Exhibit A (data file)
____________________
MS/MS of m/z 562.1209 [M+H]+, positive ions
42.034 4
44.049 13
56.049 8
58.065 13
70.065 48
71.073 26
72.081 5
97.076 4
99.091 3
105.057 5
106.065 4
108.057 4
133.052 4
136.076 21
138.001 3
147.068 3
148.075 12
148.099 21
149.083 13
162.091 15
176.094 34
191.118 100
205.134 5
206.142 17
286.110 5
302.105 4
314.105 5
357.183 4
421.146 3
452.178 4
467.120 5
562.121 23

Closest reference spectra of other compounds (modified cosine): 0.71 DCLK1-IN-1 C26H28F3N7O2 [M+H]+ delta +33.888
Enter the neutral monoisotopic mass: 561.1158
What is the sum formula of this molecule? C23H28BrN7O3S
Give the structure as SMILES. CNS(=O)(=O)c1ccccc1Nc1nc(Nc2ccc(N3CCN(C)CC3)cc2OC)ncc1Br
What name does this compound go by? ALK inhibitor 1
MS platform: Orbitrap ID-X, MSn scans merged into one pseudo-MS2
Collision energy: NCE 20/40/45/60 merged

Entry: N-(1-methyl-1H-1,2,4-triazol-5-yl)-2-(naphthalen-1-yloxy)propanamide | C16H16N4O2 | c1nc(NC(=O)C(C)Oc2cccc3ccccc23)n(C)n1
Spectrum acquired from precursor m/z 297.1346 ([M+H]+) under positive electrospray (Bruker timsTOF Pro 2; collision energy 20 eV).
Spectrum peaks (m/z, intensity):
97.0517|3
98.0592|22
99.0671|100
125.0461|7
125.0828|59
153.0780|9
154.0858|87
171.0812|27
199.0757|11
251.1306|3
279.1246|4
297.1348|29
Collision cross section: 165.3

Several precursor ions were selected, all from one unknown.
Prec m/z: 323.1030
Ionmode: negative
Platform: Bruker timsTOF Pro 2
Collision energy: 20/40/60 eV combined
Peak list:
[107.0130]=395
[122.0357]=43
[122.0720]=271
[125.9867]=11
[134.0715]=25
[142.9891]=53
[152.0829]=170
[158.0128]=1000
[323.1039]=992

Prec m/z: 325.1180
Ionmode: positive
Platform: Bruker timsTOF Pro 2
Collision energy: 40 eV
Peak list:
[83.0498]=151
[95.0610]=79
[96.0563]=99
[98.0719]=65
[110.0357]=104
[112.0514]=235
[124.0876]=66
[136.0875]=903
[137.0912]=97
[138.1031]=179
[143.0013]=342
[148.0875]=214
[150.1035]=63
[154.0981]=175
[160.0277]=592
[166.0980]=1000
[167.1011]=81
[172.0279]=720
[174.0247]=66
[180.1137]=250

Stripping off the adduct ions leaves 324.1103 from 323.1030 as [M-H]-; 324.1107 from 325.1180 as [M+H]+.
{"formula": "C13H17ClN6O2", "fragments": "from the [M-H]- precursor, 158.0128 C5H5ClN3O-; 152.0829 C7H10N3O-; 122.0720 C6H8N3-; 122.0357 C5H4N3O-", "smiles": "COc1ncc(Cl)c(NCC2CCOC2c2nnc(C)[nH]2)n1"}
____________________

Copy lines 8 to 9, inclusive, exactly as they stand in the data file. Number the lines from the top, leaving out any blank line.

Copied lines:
72.081 5
97.076 4